Documenting the American South Logo
oral histories of the American South
Excerpt from Oral History Interview with Isabella Cannon, Spring 1993. Interview G-0188. Southern Oral History Program Collection (#4007) See Entire Interview >>

Gender discrimination in the workplace

Cannon describes one of the jobs she held while living in Washington, D.C., while her husband worked abroad in India during the mid-1940s. Cannon had been hired by the Russian Purchasing Commission as a statistician; however, she describes how she was often tasked with clerical work because she was a woman. Angered by this gender discrimination, Cannon only stayed in this short time before leaving for a job that allowed her to implement her training and skills.

Citing this Excerpt

Oral History Interview with Isabella Cannon, Spring 1993. Interview G-0188. Southern Oral History Program Collection (#4007) in the Southern Oral History Program Collection, Southern Historical Collection, Wilson Library, University of North Carolina at Chapel Hill.

Full Text of the Excerpt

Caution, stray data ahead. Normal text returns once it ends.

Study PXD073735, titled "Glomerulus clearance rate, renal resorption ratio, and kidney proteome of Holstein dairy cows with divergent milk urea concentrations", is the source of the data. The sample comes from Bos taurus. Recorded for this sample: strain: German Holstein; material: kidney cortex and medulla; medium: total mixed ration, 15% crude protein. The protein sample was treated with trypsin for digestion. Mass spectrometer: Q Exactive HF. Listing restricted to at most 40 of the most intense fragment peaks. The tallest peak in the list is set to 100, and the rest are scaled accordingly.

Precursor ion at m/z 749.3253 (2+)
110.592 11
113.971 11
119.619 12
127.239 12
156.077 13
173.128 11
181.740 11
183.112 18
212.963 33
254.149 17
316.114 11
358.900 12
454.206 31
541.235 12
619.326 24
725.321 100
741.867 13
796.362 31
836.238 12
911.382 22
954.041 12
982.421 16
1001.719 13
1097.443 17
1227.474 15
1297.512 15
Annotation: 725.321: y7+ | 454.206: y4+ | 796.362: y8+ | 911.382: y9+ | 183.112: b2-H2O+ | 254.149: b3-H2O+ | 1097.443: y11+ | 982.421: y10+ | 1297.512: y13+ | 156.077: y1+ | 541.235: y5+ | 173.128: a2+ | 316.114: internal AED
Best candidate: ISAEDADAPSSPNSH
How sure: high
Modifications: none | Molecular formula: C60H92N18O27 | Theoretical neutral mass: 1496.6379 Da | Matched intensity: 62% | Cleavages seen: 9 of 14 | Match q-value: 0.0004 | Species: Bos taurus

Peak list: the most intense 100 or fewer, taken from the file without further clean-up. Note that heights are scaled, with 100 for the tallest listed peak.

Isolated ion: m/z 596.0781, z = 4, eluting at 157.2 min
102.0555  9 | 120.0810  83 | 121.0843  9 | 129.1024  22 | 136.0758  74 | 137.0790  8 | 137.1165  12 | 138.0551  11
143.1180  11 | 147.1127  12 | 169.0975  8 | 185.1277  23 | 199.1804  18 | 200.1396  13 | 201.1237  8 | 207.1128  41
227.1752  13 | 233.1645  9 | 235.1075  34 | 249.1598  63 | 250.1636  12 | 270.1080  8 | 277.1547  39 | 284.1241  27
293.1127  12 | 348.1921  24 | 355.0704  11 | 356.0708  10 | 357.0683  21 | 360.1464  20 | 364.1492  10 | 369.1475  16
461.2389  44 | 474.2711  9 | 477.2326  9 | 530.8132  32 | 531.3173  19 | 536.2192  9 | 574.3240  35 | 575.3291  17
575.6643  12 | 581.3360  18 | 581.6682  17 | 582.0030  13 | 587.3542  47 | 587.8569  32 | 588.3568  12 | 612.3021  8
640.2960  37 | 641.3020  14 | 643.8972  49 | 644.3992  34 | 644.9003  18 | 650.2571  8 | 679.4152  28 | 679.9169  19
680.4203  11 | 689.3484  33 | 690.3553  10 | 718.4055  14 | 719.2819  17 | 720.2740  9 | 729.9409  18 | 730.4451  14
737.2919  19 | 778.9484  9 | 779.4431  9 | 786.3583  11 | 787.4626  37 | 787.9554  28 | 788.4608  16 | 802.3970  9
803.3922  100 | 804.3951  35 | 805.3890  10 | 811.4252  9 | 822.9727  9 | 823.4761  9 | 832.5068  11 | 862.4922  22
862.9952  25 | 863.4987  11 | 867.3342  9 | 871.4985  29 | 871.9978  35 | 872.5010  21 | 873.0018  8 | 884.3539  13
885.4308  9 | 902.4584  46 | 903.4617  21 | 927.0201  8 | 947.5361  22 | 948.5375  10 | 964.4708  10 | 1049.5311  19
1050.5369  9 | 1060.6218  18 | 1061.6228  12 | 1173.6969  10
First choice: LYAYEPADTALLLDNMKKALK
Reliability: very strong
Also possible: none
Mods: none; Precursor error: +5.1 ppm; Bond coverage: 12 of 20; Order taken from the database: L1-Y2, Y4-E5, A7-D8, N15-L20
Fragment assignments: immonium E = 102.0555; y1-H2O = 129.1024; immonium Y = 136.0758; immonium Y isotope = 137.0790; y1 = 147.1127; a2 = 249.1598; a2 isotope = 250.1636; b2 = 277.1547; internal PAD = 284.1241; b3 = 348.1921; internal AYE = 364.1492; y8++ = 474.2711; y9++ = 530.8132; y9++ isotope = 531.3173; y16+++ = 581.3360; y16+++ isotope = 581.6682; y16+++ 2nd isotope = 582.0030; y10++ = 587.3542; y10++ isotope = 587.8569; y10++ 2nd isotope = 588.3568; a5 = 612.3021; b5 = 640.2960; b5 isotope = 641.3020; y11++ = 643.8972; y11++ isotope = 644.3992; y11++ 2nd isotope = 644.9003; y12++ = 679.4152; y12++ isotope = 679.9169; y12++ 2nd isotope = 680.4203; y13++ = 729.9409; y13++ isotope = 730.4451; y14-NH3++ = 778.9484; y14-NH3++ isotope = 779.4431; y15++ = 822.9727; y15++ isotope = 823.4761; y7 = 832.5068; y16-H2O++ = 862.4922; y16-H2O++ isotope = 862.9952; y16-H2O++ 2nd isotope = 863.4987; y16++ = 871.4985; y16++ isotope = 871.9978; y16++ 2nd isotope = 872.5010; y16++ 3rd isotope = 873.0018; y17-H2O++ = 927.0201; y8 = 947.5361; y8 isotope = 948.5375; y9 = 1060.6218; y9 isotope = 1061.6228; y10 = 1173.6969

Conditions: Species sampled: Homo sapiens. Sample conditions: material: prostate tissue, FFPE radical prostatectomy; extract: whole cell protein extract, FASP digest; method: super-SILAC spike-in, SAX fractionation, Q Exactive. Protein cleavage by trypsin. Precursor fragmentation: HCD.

Off we went to Washington. I'm a healthy individual, but I had had an operation and I was recovering from that, so my first few months in Washington were a time of exploring Washington. For about six months I did nothing but ride the buses, go to the museums, go to the historic places. I got to know Washington deeply, as well as I had known Raleigh. However, instead of sending my husband overseas, they stationed us in Washington for about a year; then finally, they sent him to India, and later to China. They would not let me go along because he was going into war zones, and wives could not go. I had to stay in the United States. My decision was to stay in Washington, and again I looked for jobs. The very specific thing that I decided was that I wanted a job I could not do in Raleigh. I was adamant I would not do anything that I could do in Raleigh. The first job I got was with the Russian Purchasing Commission. I hated it there. I hated their discipline. I was supposed to be doing work in statistics, but they asked me "Would I please help them do some typing, some emergency thing?" So I said, "All right. I'll do that for a week or so." At the end of the first two weeks they said, "We need you again for this typing." So I said, "Look, I'm not interested in a typing job." In fact, I was not being paid as a typist, but as a statistician. I said, "Ok, I will do it, but this is the last time." When I went in at the end of the following two weeks, they started to say, "Now we need you again in typing." I said, "I'm leaving. I'm not working as a typist when I'm supposed to be doing statistical work."